Reflation Is First Casualty as Big Fiscal Stimulus Bet Unravels
(Bloomberg) -- Traders are paring back their reflation trades amid fading odds of a fiscal splurge now that a Blue Wave takeover of the Senate is all but out of reach.
While U.S. stocks look set to open in the green, investing strategies acutely sensitive to the economic cycle are getting hit. Value stocks are underperforming, bond yields are sliding, inflation expectations are dropping and defensive tech stocks are reclaiming market leadership.
In the run-up to Tuesday, reflation hopes were nurtured by money managers looking forward to massive new government spending to battle the pandemic with the White House and Congress both under Democratic control.
“Early price action is indeed showing a sharp fall in U.S. yields and an unwind of the ‘blue wave’ trade,” Barclays Plc strategists led by Emmanuel Cau wrote in a note. “The recent rotation, which saw bond yields rising and value outperforming along with EM, could be halted for now.”
The reversal is evident in U.S. index futures. The tech-heavy Nasdaq 100 is up 2.7% as of 7:13 a.m. in New York, while the Dow Jones Industrial Average is flat. In Europe, MSCI indexes show value stocks trailing growth by 1.4 percentage point, with banks slumping the most among sectors.
In pre-market trading, an exchange traded fund that is a three-times leveraged bearish bet against small caps, ticker TZA, surged 2.8%. The biggest small-cap product (IWM) dropped 0.4%.
The very fact that U.S. stocks look set to beat both Europe and emerging markets on Wednesday is also an indication of risk aversion. The American market is made up of more growth stocks and generally considered less risky.
“We can expect investors to turn more defensive and some of those ‘blue sweep’ trades that we have seen arising since the summer and even more so over the last few days are likely to unravel,” Fabiana Fedeli, global head of fundamental equities at Robeco, wrote in a note, referring to bets on emerging markets, renewable stocks and a rotation from Big Tech into cyclical shares.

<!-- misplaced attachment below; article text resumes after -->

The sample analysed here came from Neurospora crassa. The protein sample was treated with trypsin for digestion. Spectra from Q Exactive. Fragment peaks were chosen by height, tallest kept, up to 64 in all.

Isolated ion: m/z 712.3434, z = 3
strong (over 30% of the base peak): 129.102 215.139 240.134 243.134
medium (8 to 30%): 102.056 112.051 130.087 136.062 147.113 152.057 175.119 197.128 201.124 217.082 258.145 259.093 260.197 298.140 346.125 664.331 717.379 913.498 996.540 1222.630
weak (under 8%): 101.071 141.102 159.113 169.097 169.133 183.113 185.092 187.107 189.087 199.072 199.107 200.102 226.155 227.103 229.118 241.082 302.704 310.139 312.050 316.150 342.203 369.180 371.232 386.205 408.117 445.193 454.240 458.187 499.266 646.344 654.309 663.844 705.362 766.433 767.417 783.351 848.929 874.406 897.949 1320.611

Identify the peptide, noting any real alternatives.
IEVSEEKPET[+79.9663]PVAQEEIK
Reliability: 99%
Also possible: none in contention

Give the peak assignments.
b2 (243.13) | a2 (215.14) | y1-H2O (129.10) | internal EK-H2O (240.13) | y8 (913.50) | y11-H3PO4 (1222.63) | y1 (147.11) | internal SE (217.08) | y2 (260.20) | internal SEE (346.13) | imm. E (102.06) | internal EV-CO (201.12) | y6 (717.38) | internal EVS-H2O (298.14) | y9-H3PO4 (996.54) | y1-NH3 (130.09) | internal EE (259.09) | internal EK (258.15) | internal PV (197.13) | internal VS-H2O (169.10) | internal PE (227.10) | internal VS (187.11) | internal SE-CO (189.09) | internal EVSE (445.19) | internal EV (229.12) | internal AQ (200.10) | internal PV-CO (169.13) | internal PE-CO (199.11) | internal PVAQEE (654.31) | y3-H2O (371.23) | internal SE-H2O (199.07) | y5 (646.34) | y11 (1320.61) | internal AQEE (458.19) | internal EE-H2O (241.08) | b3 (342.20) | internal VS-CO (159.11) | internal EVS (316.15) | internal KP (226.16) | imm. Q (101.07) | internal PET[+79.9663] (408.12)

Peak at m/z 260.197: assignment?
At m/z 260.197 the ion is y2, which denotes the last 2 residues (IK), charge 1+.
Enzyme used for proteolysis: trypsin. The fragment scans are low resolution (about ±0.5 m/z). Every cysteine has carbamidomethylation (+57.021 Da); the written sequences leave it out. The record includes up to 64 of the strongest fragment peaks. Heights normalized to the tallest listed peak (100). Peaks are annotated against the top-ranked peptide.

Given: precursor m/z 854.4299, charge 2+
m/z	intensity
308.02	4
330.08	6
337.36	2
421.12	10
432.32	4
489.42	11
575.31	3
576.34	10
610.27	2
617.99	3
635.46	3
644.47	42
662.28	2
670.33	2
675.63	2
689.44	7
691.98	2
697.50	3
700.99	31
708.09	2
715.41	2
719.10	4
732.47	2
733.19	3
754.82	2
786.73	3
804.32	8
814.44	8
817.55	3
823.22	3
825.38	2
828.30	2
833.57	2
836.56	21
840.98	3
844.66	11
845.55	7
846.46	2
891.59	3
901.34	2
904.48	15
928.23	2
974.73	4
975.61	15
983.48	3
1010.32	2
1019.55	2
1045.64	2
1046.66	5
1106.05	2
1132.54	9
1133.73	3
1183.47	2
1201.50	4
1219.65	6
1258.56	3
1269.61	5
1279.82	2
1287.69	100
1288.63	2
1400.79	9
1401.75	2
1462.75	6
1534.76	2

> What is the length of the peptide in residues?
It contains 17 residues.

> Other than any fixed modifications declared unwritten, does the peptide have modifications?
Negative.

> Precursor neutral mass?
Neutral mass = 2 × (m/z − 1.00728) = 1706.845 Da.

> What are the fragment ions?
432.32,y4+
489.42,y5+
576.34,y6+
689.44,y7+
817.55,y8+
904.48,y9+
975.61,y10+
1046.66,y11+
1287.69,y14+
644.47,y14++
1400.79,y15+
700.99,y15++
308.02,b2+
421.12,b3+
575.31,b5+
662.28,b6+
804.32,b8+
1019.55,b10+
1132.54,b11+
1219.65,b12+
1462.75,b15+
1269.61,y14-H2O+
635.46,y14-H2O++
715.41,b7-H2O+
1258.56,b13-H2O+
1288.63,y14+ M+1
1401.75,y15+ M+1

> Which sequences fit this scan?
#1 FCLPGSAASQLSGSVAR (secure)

“This, however, could be a very short-term trade and just in place until we have some clarity on the win,” she added.
In the fixed-income market, the gap between five- and 30-year Treasury yields narrowed to 122 basis points, compared with 128 basis points on Wednesday. Inflation swaps dropped four basis points and five-year breakeven rates both fell three basis points.
All the same, reflation bets in the run-up to the vote have been relatively modest. Money markets had been pricing in just one rate hike by the Federal Reserve by the end of 2023, according to JPMorgan Chase & Co., and rotations from growth into value or from U.S. large-caps into emerging markets have been small.
And there’s still hope yet for trades tied to faster economic growth, according to John Normand, a JPMorgan strategist.
“The 2020 election isn’t over yet and neither are a range of trades related to global reflation,” he wrote in a note, citing the possibility of smaller-scale stimulus, vaccine progress and eventual economic re-openings in Europe. “But if the trigger was supposed to be a quick path to big stimulus via the Senate, preliminary poll results suggest another path must be found.”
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